Poison

Thu, 2014-09-11 17:36Farron Cousins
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Pennsylvania Prisoners Poisoned By Coal Ash

Life in a prison is probably not the safest environment for a person.  But for prisoners in Pennsylvania, life just got a lot more dangerous.

According to a new report, inmates at State Correctional Institution Fayette in LaBelle, Pennsylvania have been experiencing a significant increase in cancer rates.  The report, which was put together by the Abolitionist Law Center and the Human Rights Coalition, says that the culprit is a nearby coal ash dump.

The Pittsburgh Post-Gazette has the details:

11 prisoners died from cancer between January 2010 and December 2013, another six have been diagnosed with cancer and eight more have undiagnosed tumors or lumps.

Also, more than 80 percent of 75 prisoners responding to the investigators experienced respiratory problems, 68 percent said they experienced gastrointestinal problems and half have skin rashes, cysts and abscesses. Twelve percent, nine of the 75, reported being diagnosed with a thyroid disorder at the prison or having their existing thyroid problems get worse. Many of the prisoners have multiple, overlapping symptoms, the report said.

The death rate at the Fayette correctional facility is the third highest in the state.  However, the two prisons with higher mortality rates also house large populations of elderly inmates, making Fayette the highest death rate among preventable causes.

Sat, 2014-01-11 09:57Farron Cousins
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Coal Chemicals Taint Water Supply of 300,000 In West Virginia, Hundreds Sickened

Early Thursday, a chemical spill along West Virginia’s Elk River contaminated the tap water of as many as 300,000 West Virginia residents across nine West Virginia counties. The chemical spill occurred at a storage facility for Freedom Industries less than two miles from a major water treatment plant.

Freedom Industries produces chemicals that are used widely in mining and steel production.

The leaking storage tank contained the chemical 4-Methylcyclohexane Methanol which is used to “treat” coal supplies before they are shipped for burning. According to ThinkProgress, the chemical “severe burning in throat, severe eye irritation, non-stop vomiting, trouble breathing or severe skin irritation such as skin blistering.”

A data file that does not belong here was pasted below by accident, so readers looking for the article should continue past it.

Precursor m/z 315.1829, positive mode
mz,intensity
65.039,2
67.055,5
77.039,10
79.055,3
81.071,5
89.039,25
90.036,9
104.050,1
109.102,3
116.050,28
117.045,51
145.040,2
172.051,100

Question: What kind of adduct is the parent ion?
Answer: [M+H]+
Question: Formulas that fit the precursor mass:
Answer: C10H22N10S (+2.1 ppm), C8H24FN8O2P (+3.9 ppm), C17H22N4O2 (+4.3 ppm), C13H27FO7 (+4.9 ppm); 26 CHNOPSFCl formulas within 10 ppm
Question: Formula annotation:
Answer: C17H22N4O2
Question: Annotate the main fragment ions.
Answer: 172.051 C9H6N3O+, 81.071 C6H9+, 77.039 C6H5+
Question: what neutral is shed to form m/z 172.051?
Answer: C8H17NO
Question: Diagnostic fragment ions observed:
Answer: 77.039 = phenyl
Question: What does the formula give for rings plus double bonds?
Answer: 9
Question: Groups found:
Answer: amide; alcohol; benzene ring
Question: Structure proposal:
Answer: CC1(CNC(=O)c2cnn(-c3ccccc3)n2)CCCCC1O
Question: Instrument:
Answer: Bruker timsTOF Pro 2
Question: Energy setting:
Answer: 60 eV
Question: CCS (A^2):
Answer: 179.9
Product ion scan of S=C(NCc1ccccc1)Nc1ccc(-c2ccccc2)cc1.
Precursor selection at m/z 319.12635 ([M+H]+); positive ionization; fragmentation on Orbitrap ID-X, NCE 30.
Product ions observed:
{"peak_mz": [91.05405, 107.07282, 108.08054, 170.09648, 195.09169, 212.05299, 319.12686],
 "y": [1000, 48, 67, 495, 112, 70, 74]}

According to the West Virginia Department of Environmental Protection (DEP), between 2,000 and 5,000 gallons of the toxic chemical made its way into the water supply. 

Residents in the area were immediately warned to stop using tap water, out of fear that the chemicals could severely harm anyone who consumed them. Chemical levels have fallen in the two days since the spill, but the ban remains in effect as the levels in the water are still far too dangerous for residents.

As of Friday, according to The Guardian, at least 670 people had called into the poison control center with reports of vomiting, nausea, skin irritation, and other symptoms. 

Sun, 2013-10-20 10:43Farron Cousins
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Worldwide Protests Challenge Fracking Industry

On Saturday, October 19th, from Romania to Canada and beyond, protests of varying size took place all over the globe to bring attention to the dangers of hydraulic fracturing (fracking). 

The events, part of a worldwide effort by Global Frackdown, are designed to raise public awareness about the environmental and health threats posed by fracking, as well as to signal to oil and gas companies that citizens are not willing to be passive when it comes to the health of their communities.  Global Frackdown held their first mass protests in September 2012, spanning 20 different countries.

This past weekend’s events saw more than 250 protests take place in 26 different countries around the globe, making it one of the largest mass protests against fracking. 

Wed, 2013-07-24 08:27Farron Cousins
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Report Details Coal Industry's Pollution of Waterways, Political System

According to a new report, the coal industry’s pollution is contaminating our water supplies, our regulatory agencies, and even our political process.  The report, a joint project by the Waterkeeper Alliance, Clean Water Action, the Sierra Club, Earthjustice, and the Environmental Integrity Project, shows that when it comes to spewing toxic chemicals into our waterways, the coal industry is public enemy number one.

The report found that many coal plants across the country are releasing coal ash waste and scrubber waste without any federal oversight, and many are held to standards that are outdated and virtually limitless.  Many of the standards currently in place were written more than 30 years ago, and they do not include any regulations on toxic threats that had not yet been identified at the time the original rules were put in place.

A few highlights of the report, from the Sierra Club:

Of the 274 coal plants that discharge coal ash and scrubber wastewater into waterways, nearly 70 percent (188) have no limits on the toxics most commonly found in these discharges (arsenic, boron, cadmium, lead, mercury, and selenium) that are dumped directly into rivers, lakes, streams and bays.

Of these 274 coal plants, more than one-third (102) have no requirements to monitor or report discharges of these toxic metals to government agencies or the public.

A total of 71 coal plants surveyed discharge toxic water pollution into rivers, lakes, streams and bays that have already been declared impaired due to poor water quality. Of these plants that are dumping toxic metals into impaired waterways, more than three out of four coal plants (59) have no permit that limits the amount of toxic metals it can dump.